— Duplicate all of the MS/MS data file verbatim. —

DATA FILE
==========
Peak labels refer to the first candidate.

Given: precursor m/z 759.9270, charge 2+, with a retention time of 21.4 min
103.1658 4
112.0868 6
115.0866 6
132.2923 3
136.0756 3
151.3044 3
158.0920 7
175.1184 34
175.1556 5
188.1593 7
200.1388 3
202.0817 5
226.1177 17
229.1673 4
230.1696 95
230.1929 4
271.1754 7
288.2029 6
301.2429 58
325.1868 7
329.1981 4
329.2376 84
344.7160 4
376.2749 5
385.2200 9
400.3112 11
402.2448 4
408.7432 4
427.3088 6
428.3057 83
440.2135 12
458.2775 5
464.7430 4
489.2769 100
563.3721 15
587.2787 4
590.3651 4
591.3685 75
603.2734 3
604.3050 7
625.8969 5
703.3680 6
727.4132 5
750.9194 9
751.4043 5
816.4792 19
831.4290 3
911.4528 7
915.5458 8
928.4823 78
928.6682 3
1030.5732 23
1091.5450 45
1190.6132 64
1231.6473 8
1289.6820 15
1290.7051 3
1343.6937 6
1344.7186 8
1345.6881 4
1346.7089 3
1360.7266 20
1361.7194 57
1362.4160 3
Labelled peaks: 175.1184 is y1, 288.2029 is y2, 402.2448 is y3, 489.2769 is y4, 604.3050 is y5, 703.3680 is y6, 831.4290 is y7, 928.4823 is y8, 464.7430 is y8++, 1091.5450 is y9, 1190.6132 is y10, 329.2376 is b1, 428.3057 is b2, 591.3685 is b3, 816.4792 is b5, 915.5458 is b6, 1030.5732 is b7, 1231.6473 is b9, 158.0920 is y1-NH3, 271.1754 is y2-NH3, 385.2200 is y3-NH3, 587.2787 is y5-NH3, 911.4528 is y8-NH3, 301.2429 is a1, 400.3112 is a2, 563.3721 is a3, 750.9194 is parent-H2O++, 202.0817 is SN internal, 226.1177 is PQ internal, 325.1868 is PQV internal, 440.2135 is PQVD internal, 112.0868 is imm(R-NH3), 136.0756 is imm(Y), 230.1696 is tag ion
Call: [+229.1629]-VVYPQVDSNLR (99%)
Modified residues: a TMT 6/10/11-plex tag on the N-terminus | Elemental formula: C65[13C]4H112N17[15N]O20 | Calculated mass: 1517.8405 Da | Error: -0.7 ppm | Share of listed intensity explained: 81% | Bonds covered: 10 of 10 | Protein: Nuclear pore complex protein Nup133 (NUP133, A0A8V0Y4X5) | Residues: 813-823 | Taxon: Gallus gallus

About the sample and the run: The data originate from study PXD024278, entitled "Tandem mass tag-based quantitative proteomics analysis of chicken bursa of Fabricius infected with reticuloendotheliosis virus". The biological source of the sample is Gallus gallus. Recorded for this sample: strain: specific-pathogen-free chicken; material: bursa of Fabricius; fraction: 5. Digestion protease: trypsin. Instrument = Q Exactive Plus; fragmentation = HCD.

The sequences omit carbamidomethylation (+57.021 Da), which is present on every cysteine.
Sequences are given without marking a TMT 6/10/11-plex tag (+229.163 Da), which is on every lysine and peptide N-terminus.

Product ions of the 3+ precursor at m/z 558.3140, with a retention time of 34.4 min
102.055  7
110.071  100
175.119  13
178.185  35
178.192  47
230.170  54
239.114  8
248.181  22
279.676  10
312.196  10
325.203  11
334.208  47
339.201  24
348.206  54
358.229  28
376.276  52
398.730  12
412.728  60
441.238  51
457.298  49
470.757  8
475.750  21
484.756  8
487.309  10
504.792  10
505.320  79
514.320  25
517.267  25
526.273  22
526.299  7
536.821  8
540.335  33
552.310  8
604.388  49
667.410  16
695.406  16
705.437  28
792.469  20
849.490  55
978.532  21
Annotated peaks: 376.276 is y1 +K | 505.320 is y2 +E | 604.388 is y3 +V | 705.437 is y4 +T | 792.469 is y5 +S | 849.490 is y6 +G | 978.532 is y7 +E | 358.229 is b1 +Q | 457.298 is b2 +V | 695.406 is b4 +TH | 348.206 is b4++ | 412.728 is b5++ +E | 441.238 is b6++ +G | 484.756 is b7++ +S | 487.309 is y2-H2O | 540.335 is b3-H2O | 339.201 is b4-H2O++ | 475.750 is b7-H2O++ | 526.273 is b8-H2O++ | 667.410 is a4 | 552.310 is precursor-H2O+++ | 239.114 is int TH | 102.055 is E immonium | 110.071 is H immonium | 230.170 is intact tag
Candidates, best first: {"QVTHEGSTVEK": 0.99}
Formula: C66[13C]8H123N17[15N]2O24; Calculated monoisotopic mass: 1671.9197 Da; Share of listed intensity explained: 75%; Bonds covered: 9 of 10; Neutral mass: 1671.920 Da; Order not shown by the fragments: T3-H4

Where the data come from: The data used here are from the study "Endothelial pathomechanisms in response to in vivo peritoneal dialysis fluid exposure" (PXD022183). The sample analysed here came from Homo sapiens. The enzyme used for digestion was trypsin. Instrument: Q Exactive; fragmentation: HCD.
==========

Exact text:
Peak labels refer to the first candidate.

Given: precursor m/z 759.9270, charge 2+, with a retention time of 21.4 min
103.1658 4
112.0868 6
115.0866 6
132.2923 3
136.0756 3
151.3044 3
158.0920 7
175.1184 34
175.1556 5
188.1593 7
200.1388 3
202.0817 5
226.1177 17
229.1673 4
230.1696 95
230.1929 4
271.1754 7
288.2029 6
301.2429 58
325.1868 7
329.1981 4
329.2376 84
344.7160 4
376.2749 5
385.2200 9
400.3112 11
402.2448 4
408.7432 4
427.3088 6
428.3057 83
440.2135 12
458.2775 5
464.7430 4
489.2769 100
563.3721 15
587.2787 4
590.3651 4
591.3685 75
603.2734 3
604.3050 7
625.8969 5
703.3680 6
727.4132 5
750.9194 9
751.4043 5
816.4792 19
831.4290 3
911.4528 7
915.5458 8
928.4823 78
928.6682 3
1030.5732 23
1091.5450 45
1190.6132 64
1231.6473 8
1289.6820 15
1290.7051 3
1343.6937 6
1344.7186 8
1345.6881 4
1346.7089 3
1360.7266 20
1361.7194 57
1362.4160 3
Labelled peaks: 175.1184 is y1, 288.2029 is y2, 402.2448 is y3, 489.2769 is y4, 604.3050 is y5, 703.3680 is y6, 831.4290 is y7, 928.4823 is y8, 464.7430 is y8++, 1091.5450 is y9, 1190.6132 is y10, 329.2376 is b1, 428.3057 is b2, 591.3685 is b3, 816.4792 is b5, 915.5458 is b6, 1030.5732 is b7, 1231.6473 is b9, 158.0920 is y1-NH3, 271.1754 is y2-NH3, 385.2200 is y3-NH3, 587.2787 is y5-NH3, 911.4528 is y8-NH3, 301.2429 is a1, 400.3112 is a2, 563.3721 is a3, 750.9194 is parent-H2O++, 202.0817 is SN internal, 226.1177 is PQ internal, 325.1868 is PQV internal, 440.2135 is PQVD internal, 112.0868 is imm(R-NH3), 136.0756 is imm(Y), 230.1696 is tag ion
Call: [+229.1629]-VVYPQVDSNLR (99%)
Modified residues: a TMT 6/10/11-plex tag on the N-terminus | Elemental formula: C65[13C]4H112N17[15N]O20 | Calculated mass: 1517.8405 Da | Error: -0.7 ppm | Share of listed intensity explained: 81% | Bonds covered: 10 of 10 | Protein: Nuclear pore complex protein Nup133 (NUP133, A0A8V0Y4X5) | Residues: 813-823 | Taxon: Gallus gallus

About the sample and the run: The data originate from study PXD024278, entitled "Tandem mass tag-based quantitative proteomics analysis of chicken bursa of Fabricius infected with reticuloendotheliosis virus". The biological source of the sample is Gallus gallus. Recorded for this sample: strain: specific-pathogen-free chicken; material: bursa of Fabricius; fraction: 5. Digestion protease: trypsin. Instrument = Q Exactive Plus; fragmentation = HCD.

The sequences omit carbamidomethylation (+57.021 Da), which is present on every cysteine.
Sequences are given without marking a TMT 6/10/11-plex tag (+229.163 Da), which is on every lysine and peptide N-terminus.

Product ions of the 3+ precursor at m/z 558.3140, with a retention time of 34.4 min
102.055  7
110.071  100
175.119  13
178.185  35
178.192  47
230.170  54
239.114  8
248.181  22
279.676  10
312.196  10
325.203  11
334.208  47
339.201  24
348.206  54
358.229  28
376.276  52
398.730  12
412.728  60
441.238  51
457.298  49
470.757  8
475.750  21
484.756  8
487.309  10
504.792  10
505.320  79
514.320  25
517.267  25
526.273  22
526.299  7
536.821  8
540.335  33
552.310  8
604.388  49
667.410  16
695.406  16
705.437  28
792.469  20
849.490  55
978.532  21
Annotated peaks: 376.276 is y1 +K | 505.320 is y2 +E | 604.388 is y3 +V | 705.437 is y4 +T | 792.469 is y5 +S | 849.490 is y6 +G | 978.532 is y7 +E | 358.229 is b1 +Q | 457.298 is b2 +V | 695.406 is b4 +TH | 348.206 is b4++ | 412.728 is b5++ +E | 441.238 is b6++ +G | 484.756 is b7++ +S | 487.309 is y2-H2O | 540.335 is b3-H2O | 339.201 is b4-H2O++ | 475.750 is b7-H2O++ | 526.273 is b8-H2O++ | 667.410 is a4 | 552.310 is precursor-H2O+++ | 239.114 is int TH | 102.055 is E immonium | 110.071 is H immonium | 230.170 is intact tag
Candidates, best first: {"QVTHEGSTVEK": 0.99}
Formula: C66[13C]8H123N17[15N]2O24; Calculated monoisotopic mass: 1671.9197 Da; Share of listed intensity explained: 75%; Bonds covered: 9 of 10; Neutral mass: 1671.920 Da; Order not shown by the fragments: T3-H4

Where the data come from: The data used here are from the study "Endothelial pathomechanisms in response to in vivo peritoneal dialysis fluid exposure" (PXD022183). The sample analysed here came from Homo sapiens. The enzyme used for digestion was trypsin. Instrument: Q Exactive; fragmentation: HCD.